A narrative example in Barbarossa Derailed is as follows: “Boldin, to attempt to organize a counterstroke in accordance with DP-41. Assigning Boldin nominal control of Khatskilevich’s 6th and Mostovenko’s 11th Mechanized, as well as Major General Ivan Semenovich Nikitin’s 6th Cavalry Corps, he ordered the forces of the three mobile corps to mount a concerted attack northward from the Belostok region towards Grodno. . .”

Notice that there are no divisions, regiments, battalions, etc. identified. Where were some of the firefights between German and Soviet forces? The area between Belostok to Grodno is huge, as these cities are 50 km apart. On an EFIII map this would be about 200 hexes. Further, this action spanned two or three days. This narrative is simply not specific enough to design a historical EFIII scenario.

EFIII Campaign Model

This problem can be overcome by using a systematic research method. The first step is to identify a specific campaign within the overall Operation Barbarossa.

Then on the German side, identify the Army Group, Armies, and Corps.

On the Russian side, identify the Front, Armies, and Corps. There were certain identifiable, smaller “campaigns” within Barbarossa. For the German Army Group Center vs Soviet Western Front, the advance on Minsk comprises the first phase, and then afterwards the Smolensk Campaign. In the south, there was a huge tank battle in the Lutsk-Brody-Dubno triangle. These may be artificial constructs, not always found in the literature, but they provide a framework for further research.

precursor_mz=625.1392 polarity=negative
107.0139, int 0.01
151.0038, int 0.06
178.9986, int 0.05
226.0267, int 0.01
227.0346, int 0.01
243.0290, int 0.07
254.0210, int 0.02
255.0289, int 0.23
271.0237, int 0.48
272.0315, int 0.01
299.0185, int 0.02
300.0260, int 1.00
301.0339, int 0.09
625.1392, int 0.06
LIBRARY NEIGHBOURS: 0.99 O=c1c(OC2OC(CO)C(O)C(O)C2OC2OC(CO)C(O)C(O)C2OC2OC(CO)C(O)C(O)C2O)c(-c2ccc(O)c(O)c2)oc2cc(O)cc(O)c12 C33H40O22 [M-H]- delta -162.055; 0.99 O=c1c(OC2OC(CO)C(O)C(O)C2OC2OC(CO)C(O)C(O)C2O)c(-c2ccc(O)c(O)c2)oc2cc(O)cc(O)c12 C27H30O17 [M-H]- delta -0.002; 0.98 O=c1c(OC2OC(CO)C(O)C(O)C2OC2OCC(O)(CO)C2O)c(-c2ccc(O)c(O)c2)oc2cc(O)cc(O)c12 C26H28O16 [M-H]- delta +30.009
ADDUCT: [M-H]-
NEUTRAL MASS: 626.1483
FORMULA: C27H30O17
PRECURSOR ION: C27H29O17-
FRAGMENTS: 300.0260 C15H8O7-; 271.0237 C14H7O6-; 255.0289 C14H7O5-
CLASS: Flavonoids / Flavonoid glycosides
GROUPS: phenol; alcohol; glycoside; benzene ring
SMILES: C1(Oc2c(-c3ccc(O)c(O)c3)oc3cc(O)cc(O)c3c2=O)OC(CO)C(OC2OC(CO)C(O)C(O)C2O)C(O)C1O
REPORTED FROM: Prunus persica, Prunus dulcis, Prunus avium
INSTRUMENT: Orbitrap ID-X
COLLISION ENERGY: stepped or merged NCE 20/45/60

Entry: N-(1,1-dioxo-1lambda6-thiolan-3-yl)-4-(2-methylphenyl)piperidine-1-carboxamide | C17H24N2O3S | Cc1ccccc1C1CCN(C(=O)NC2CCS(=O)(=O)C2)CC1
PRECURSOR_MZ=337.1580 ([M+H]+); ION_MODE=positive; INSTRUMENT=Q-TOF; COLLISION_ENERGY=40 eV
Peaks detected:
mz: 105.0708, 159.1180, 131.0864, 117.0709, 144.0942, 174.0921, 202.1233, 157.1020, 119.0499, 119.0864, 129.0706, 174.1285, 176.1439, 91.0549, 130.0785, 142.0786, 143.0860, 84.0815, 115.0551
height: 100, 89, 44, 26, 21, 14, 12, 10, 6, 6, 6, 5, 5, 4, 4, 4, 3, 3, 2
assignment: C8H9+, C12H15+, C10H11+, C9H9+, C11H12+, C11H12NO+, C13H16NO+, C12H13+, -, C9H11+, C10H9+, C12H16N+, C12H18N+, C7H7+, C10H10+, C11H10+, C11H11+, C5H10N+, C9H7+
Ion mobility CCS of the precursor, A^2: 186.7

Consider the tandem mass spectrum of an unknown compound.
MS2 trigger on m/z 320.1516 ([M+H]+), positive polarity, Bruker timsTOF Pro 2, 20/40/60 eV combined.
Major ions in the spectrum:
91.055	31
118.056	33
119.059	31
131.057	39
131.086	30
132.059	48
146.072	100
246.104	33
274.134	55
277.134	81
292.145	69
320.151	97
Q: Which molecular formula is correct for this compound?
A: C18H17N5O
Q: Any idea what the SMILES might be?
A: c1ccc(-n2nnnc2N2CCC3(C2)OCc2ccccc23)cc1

Using the narrative example, and studying the book’s Appendix B OOB tables, one can find that the Western Front had 11th Mechanized Corps. This Corps consisted of 29th and 33rd Tank Divisions, and 204th Motorized Division.

We can pick one of these, perhaps 29th Tank Division for a scenario. We can do Russian language searches on it, like 29-й танковая дивизия, in Google, and translate these back to English and find regiment and battalion numbers. Perhaps, in Wikipedia articles, we might even find a battle narrative that provides further detail.

Similarly the 6th Mechanized or 6th Cavalry Corps can be researched for historical information.

One of these should have some interesting action that can be fairly well defined, in terms of units involved, specific locations, and specific times.